Huron Mtns Trip, Pt.10: "Something's Brewin..."

October, 2012.

Return to Part 9

Day 6, continued.
Headed out of Calumet on Tamarack Waterworks Road past the Red Jacket Shaft, you’ll come to a huge pile of ruin that I am pretty sure used to be the Calumet Brewing Company's brewery. The weather began to get a little spooky, and I was afraid a nasty autumn thunderstorm was about to blow in off Lake Superior, but it never came.

Before this was used as a brewery, I believe I have heard that it was built as a mining building of some sort, but I have not been able to figure out which one. I suppose this could just as well be here-say based on the fact that the building's construction is almost identical in style and material to all of the Calumet & Hecla Mining Co. buildings in town.

Again, all I really know about this place is what I have heard by word of mouth, which is that it temporarily served as the location of the Calumet Brewery. The structure is a little too busted-up to make much of an informed guess as to its function.

The familiar architecture here also reminded me a lot of the Stella Cheese Factory I had explored the previous winter, which was housed in a former building of the Baltic Mine...perhaps that is what compels to think that this too used to be a mining structure?

Though there is one internet hit with a little information, which says that the Calumet Brewing Co. was started in 1898 and defunct by 1919. Those years seem to definitely match up for the use of a building of this vintage.

That website shows a historic photo of what could potentially have been this building. also has another historic photo from a different angle.

Interestingly, the 1920 Annual Report of the Michigan Department of Labor still shows the Calumet Brewing Co. as a going concern, though they were listed as manufacturing "soft drinks" at that time. I imagine they failed or were bought out a short time after that.

Having had our fill of the brewery (I think the only one I’ve ever explored in Michigan), we moved back toward Calumet. On the side of the road I just had to stop and investigate this…um, fallen smokestack on the side of the road:

Only in Michigan, right? It looked as though some Yoopers had just got out their chainsaws, chopped it up and pushed it off to the side out of traffic like it was nothing more than a downed tree. There are actually some pretty hefty ruins back behind those trees, but on Google Maps they look to be occupied by someone.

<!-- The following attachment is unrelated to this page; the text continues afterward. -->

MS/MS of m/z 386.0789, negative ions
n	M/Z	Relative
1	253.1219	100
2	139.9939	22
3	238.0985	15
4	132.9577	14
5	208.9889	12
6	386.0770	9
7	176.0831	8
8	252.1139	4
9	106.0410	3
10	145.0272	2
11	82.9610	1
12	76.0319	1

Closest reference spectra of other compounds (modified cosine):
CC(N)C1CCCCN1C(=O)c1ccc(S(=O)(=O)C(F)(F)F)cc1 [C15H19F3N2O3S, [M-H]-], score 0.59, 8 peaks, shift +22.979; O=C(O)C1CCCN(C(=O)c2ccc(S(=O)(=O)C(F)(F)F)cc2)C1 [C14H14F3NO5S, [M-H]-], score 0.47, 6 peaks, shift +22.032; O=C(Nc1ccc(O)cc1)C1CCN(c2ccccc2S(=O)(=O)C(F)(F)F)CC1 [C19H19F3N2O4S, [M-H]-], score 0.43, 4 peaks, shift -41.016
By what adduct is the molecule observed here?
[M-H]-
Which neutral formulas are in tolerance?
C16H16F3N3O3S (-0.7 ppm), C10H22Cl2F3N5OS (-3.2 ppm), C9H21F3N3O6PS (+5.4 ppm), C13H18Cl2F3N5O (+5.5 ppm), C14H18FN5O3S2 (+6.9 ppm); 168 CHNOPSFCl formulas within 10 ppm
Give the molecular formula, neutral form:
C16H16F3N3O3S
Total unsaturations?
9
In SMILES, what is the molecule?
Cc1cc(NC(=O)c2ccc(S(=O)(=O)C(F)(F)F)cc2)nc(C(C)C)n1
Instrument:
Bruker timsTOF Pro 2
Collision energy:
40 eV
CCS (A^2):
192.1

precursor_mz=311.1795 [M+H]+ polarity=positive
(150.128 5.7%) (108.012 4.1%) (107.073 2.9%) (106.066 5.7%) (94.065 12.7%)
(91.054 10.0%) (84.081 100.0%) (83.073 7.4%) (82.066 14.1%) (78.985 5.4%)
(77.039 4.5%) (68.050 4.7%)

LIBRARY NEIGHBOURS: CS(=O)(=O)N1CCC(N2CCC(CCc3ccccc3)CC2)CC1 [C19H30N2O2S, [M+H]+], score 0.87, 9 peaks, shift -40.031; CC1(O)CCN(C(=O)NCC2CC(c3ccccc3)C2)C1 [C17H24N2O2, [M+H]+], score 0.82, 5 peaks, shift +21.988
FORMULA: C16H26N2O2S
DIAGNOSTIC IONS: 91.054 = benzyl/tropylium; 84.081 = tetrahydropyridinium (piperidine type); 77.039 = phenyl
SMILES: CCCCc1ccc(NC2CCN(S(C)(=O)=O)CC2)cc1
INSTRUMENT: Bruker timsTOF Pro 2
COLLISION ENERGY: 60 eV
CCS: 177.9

This was the site of the Tamarack Mine #1…just another of the fallen pillars of the magnificent, crumbling Red Metal Empire that hides behind every grove or thicket in the Keweenaw.

Anyway, continuing on.

Because I knew Navi would want to see the Keweenaw County Courthouse, I took us to Eagle River. There was also the erstwhile Eagle River Light (turned private residence) here at the river:

We continued up M-26 to Eagle Harbor, where there was also the much more well-known and typically styled Eagle Harbor Light to see. I had already been here once, and since there were quite a few tourists flooding the place today, we didn’t stay long.

It was now back to the twisty-turnies of Keweenaw County’s awesome roads, deciding to go for broke and shoot all the way to Copper Harbor. I kind of felt like going up Mt. Brockway to give Navi a taste of the terrain up in the real Keweenaw, and another of Michigan’s more spectacular views.

I’m pretty sure that Keweenaw County has the most fun to drive—and for whatever reason—best maintained roads in all of Michigan. Made me wish I still had my ’96 T-bird instead of this wobbly old camel, but the Thundercougarfalconbird would never have made it to Big Erik’s Bridge. It would still be beached like a whale on some pointy rock or bunny-hop in the woods of the Huron Mountains.

CLICK for part 11

Thirty-Seventh Annual Report of the Department of Labor (1920), State of Michigan, p. 82

No comments:

Post a Comment

Note: Only a member of this blog may post a comment.